on 2 July 2007
This book does a good job of cataloguing the vast amount of correlations between various ancient cultures on both sides of the Atlantic, historically, politically, mythologically and linguistically. The growing hard evidence of repeated global cataclysms is used as a springboard to define the many traditions of four world ages, each one causing a wave of migrations and progressive collapse of Atlantis itself, both culturally and geographically, beginning in 3113 B.C. and finally succumbing in 1141 B.C.
However to condense four world ages into 2000 years, contemporaneous only with the Bronze age is I feel overstating the case. It ignores the previous extensive oral history of mankind, for example the Hopi themselves relate that they only came to America in the current fourth world. Whilst there is presented compelling evidence of the emergence of many major historical civilisations, arising simultaneously and fully-formed in Egypt, Mesopotamia, India and Mesoamerica, with no previous archaeological evidence of their development around 3000 B. C., all with traditions of having being founded by flood survivors, there is no mention of even older developments such as the city of Çatalhöyük in Turkey dated to 7000 B.C. or the otherwise widely-held significance of the end of the last Ice-Age in 9500 B.C. with its consequent massively rising sea-levels, or the sub-oceanic evidence of pre 9500 B.C. cities etc. which is only now beginning to emerge. I feel this gives undeserved emphasis to Atlantis as the progenitor of ALL civilisation, 'their impact on world culture' being the familiar Atlantocentric myopia where the 'world' is white. Perhaps not surprising coming from an author known for his White Supremacist dalliances.
However that said this is an easy read, a great non-sensational introduction to less-speculative evidence for Atlantis especially suitable for sceptics. The illustrations are often interesting, indeed I bought the book on the strength of them, but poorly related to the text. My only real gripe is with the complete lack of an index, or in text references to follow up on. Each chapter only has its own bibliography listed at the end of the book, but tracking down a fact by reading thirty or more books to find the one page referred to is at best laziness on the part of the author and/or penny-pinching by the publisher, and at worst leads one to speculate that the author doesn't want his sources examined too closely. Not a good advert for someone trying to establish credibility in a field seething with unfounded speculation.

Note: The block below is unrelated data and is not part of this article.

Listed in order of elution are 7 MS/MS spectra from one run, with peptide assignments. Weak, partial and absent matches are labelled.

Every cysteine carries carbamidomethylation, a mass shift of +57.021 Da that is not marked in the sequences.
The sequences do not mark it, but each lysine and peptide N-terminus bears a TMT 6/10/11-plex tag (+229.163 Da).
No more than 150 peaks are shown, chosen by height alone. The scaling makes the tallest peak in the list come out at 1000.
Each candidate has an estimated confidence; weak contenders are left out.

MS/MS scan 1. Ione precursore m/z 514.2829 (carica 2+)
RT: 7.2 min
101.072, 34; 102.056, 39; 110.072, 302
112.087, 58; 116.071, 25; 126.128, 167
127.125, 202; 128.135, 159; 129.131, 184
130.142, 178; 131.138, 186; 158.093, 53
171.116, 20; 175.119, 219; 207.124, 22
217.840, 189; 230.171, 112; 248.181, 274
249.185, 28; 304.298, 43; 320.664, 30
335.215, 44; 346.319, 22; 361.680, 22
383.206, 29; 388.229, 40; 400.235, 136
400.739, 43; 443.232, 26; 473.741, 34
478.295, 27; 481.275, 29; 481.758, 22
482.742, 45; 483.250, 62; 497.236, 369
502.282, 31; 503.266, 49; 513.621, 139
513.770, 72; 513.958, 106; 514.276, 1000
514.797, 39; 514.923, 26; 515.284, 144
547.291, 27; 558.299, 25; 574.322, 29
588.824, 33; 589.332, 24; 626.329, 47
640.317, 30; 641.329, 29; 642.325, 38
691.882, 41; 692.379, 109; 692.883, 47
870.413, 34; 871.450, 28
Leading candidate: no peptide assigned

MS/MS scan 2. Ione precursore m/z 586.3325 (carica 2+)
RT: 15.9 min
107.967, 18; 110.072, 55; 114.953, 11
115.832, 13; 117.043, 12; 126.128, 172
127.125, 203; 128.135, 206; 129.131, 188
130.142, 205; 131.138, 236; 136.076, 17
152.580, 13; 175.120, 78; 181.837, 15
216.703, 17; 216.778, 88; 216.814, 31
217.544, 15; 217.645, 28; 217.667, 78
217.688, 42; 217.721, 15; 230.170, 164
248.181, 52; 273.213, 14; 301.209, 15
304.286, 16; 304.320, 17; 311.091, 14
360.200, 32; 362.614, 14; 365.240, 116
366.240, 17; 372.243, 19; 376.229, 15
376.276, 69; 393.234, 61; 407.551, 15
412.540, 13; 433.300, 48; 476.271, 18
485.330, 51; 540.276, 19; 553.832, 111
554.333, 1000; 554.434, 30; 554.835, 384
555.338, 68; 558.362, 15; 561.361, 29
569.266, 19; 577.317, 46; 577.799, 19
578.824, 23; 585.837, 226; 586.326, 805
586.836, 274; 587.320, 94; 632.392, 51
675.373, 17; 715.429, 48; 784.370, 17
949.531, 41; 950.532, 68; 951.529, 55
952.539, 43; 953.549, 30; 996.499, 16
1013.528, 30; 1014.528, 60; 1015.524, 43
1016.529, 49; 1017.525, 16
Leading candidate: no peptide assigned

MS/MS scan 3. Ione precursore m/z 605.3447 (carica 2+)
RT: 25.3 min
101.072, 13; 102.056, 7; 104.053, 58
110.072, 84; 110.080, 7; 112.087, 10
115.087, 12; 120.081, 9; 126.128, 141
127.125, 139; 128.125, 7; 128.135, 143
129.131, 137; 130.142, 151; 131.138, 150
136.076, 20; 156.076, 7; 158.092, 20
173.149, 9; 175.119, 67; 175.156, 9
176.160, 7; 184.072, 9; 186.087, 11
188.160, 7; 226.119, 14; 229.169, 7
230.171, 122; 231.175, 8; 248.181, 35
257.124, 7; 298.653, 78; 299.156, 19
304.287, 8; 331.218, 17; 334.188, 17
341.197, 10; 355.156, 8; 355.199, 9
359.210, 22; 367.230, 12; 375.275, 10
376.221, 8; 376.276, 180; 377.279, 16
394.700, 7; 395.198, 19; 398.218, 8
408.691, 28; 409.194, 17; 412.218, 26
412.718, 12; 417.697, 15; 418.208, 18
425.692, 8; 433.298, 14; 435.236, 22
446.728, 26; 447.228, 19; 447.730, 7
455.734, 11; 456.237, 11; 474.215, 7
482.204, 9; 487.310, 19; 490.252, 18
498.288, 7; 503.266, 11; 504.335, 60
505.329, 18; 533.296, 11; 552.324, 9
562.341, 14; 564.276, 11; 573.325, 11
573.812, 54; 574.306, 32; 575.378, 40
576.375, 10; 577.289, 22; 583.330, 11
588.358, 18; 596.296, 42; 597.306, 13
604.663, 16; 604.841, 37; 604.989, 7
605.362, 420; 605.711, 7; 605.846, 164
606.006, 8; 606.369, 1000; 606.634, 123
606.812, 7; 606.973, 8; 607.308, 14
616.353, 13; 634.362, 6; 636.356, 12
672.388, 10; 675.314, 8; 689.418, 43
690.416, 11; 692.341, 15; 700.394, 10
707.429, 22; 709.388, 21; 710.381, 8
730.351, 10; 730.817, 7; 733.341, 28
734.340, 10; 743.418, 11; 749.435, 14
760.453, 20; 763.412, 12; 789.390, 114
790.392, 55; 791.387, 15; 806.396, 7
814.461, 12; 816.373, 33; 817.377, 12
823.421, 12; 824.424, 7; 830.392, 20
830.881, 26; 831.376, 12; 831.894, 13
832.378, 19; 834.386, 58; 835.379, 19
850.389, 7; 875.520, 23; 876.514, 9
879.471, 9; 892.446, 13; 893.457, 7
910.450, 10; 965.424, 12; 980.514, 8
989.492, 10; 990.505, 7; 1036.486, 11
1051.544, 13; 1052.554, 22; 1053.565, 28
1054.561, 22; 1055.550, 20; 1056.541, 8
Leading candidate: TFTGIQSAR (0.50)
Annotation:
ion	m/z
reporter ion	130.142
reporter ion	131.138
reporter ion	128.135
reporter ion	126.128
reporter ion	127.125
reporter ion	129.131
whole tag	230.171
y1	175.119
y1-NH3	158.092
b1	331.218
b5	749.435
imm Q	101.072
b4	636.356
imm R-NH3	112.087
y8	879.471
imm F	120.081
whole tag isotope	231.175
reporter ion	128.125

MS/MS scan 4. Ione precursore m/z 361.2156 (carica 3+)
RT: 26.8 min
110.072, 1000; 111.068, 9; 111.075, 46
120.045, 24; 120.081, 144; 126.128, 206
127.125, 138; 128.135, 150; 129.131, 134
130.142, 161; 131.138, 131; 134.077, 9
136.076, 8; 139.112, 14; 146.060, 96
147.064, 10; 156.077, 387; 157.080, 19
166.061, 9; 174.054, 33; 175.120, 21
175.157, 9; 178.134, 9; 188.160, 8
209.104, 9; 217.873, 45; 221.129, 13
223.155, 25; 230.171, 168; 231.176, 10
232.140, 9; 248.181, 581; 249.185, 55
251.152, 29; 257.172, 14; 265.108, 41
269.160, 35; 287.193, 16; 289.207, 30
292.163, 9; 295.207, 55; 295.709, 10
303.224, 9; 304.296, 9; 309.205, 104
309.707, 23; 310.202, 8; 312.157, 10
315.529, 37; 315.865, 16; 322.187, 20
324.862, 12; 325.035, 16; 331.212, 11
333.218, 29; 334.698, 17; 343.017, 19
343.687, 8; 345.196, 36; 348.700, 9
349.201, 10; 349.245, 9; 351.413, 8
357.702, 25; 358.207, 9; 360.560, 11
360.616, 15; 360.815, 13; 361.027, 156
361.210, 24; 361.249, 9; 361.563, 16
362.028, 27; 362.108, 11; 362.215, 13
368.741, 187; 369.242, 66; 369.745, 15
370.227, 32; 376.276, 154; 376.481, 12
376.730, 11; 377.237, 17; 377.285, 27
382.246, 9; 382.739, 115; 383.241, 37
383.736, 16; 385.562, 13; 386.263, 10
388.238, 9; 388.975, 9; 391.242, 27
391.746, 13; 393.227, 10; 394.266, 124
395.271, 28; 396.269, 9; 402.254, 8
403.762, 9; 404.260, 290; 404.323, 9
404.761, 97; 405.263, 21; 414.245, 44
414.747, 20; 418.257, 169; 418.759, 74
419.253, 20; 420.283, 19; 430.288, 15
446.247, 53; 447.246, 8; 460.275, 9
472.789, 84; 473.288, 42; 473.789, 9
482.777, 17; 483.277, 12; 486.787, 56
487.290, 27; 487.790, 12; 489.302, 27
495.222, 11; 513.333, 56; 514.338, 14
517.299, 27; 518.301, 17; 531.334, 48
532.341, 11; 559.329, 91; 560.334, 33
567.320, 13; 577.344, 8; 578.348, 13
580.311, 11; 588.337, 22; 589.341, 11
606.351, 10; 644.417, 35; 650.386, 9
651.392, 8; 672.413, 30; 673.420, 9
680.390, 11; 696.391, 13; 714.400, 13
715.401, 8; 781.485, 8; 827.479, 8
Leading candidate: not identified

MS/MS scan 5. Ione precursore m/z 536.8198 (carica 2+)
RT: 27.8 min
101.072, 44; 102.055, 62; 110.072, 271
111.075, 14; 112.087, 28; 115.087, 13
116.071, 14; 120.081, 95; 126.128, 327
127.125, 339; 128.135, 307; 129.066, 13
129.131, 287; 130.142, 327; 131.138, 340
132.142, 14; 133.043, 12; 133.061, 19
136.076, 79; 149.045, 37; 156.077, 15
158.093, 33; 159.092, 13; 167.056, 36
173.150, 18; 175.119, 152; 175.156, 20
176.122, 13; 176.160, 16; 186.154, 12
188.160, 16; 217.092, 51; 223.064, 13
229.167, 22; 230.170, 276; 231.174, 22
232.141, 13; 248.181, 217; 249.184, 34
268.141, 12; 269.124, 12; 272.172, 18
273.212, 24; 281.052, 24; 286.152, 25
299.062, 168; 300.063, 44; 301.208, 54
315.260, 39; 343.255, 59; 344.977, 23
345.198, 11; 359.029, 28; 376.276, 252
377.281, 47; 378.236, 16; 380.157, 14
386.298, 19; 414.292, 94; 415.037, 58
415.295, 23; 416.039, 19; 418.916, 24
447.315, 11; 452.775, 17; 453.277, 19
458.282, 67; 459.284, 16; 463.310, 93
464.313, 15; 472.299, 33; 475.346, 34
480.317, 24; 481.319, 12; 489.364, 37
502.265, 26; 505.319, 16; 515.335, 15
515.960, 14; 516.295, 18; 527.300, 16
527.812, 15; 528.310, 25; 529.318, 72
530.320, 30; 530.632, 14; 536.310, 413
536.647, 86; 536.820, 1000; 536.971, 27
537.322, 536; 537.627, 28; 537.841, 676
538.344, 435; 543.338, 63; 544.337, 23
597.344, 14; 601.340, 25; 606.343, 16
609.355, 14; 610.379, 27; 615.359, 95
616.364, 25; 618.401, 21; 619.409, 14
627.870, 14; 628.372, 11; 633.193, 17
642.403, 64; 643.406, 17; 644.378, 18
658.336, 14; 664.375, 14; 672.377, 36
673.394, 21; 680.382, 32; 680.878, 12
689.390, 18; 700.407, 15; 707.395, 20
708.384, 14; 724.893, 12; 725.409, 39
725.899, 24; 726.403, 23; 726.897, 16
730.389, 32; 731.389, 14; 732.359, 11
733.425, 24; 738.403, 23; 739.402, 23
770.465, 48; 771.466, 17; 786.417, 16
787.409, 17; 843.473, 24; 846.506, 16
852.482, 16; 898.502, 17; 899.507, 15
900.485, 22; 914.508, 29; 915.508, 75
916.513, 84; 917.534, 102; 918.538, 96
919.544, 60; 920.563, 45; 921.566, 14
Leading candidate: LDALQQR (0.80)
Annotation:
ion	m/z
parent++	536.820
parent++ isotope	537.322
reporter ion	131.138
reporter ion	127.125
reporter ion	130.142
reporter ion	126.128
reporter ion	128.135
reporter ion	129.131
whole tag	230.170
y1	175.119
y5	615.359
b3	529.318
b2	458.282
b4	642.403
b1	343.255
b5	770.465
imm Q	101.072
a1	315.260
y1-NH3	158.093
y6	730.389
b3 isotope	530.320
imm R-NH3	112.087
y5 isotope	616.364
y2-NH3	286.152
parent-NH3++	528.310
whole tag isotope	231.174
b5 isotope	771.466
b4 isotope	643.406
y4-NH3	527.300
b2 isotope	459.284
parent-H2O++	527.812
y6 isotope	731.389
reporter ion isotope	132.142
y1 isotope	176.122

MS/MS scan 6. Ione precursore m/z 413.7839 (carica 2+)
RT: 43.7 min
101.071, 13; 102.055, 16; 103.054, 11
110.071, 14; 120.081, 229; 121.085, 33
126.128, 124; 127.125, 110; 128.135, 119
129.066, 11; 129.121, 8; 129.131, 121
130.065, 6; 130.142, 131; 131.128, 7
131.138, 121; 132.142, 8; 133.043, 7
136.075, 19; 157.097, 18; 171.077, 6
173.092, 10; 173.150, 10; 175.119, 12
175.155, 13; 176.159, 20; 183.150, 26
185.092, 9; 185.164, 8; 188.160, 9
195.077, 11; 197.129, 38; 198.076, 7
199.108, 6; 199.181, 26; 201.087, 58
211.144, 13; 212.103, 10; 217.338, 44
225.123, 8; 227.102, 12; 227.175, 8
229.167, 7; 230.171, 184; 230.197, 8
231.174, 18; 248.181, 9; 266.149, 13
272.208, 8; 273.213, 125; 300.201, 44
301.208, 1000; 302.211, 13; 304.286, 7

on 27 October 2008
Throughout history, the course of human evolution has been driven by climate change in one form or another. Ancient civilizations have come and gone. Whole populations have been wiped out by famine, flood and other natural disasters.
But others have managed to survive, and have taken remnants of their culture with them. However, their forced migration has sometimes brought them into conflict with other humans (& other species) for food, shelter and other resources.
There are stories from all around the world, remembered as myths & legends, many of which were written down in Greek & Roman times, and deposited in the great libraries of the world. Some of these manuscripts have survived the subsequent destruction of the libraries, but many have been lost forever (particularly from Central & South America).
However, oral histories have survived in many areas, along with copies of some of the old manuscripts, so all is not lost.
However, very few people have actually gone to the trouble of comparing the various myths & legends from around the world, and seeing how similar many of them are. The names might be different, but the symbolism is the same, and they are essentially telling the same story. Frank Joseph has done an excellent job in this respect (combining it with archaeological and other scientific evidence).
In particular, there are flood legends from all around the world... some people are destroyed (by the gods) for their wickedness... while others are saved in "arks" and other watertight vessels (ships, canoes, etc) and go on to settle elsewhere. Some individuals arriving on distant shores are regarded as gods by the "natives"... and some are even reported to have brought knowledge and civilization to the area.
The strange thing is that the "sea people" are reported to have come to the Americas from the direction of the RISING SUN, and to the Mediterranean and the Middle East from the direction of the SETTING SUN... so who were they, and where did they come from?
From the mass of information presented in this excellent little book, it would appear that the Atlanteans were still trading between 5000 and 3000 years ago, and had quite an influence on the development of civilizations on both sides of the Atlantic, ie in both the Old and New Worlds.
It would also appear that such developments could well be linked to a number of global "cataclysms" which have been dated to (approx) 3113, 2193, 1628 and 1198 BCE. It all seems to fit... so I guess some of it could well be true.
Did "Atlantis" finally disappear under the waves some 13000 years ago, as many people would have us believe? Or was it just over 3200 years ago (approx 1200 BCE) that the last of the Atlanteans were forced to flee their island home? Where did they go? And where might their descendants be now? I don't think that we need to look very far... they are probably all around us (in many "hybrid" forms).